“Rashomon,” dir. Akira Kurosawa

November 7, 2010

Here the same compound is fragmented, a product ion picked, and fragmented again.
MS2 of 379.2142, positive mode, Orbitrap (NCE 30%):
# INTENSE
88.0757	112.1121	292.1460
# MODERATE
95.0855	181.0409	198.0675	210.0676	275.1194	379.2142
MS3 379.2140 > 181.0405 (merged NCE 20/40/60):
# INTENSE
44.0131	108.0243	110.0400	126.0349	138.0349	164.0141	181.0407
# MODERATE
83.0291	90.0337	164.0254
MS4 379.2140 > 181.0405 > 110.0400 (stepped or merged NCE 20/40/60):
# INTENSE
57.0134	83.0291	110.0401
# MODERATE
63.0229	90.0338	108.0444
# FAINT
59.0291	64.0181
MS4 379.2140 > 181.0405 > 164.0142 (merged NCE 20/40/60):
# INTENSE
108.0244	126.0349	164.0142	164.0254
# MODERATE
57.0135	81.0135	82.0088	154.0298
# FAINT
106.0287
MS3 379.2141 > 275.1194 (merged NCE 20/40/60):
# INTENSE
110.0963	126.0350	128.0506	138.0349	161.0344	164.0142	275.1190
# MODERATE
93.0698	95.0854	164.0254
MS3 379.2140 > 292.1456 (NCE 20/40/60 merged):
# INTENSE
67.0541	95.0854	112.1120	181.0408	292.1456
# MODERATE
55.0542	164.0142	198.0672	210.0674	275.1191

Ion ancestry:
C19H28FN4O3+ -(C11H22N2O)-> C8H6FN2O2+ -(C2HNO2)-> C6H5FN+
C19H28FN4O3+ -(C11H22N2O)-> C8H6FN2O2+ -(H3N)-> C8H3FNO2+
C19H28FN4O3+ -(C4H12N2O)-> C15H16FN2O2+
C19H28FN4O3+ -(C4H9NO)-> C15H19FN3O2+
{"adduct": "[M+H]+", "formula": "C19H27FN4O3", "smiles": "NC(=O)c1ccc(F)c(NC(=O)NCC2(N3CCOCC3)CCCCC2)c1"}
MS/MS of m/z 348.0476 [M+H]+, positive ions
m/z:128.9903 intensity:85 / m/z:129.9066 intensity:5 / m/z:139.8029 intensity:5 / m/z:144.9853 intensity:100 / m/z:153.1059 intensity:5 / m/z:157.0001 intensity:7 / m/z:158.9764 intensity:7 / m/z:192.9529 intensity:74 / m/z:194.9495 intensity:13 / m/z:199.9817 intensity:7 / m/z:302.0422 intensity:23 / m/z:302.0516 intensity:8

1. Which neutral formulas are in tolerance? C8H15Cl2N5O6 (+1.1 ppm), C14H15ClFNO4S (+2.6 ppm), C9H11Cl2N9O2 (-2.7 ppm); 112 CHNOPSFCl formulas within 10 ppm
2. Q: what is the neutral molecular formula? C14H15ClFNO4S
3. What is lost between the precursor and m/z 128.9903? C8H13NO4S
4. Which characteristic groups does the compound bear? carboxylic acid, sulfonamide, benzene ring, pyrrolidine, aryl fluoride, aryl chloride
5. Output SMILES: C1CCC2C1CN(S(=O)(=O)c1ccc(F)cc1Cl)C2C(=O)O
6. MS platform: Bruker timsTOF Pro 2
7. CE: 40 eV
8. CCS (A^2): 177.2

Rashomon‘s influence is so pervasive, the story structure will be familiar to anyone, even if they’ve never heard of the picture. A crime is committed, and the only witnesses give very conflicting accounts. Revolutionary in its time, the gimmick has lost its novelty now that countless films and television shows have lifted it, but few if any of them retained the same philosophical implications. Most writers turn it into a simple lesson in subjectivity – characters lie to make themselves look better. The characters in Rashomon do the opposite. By the film’s end, the most important questions are not raised by the legalities of the case, it’s raised by how the characters perceive themselves – what they believe are their given roles in society and how that defines them, not just the way they live or what they do, but who they are.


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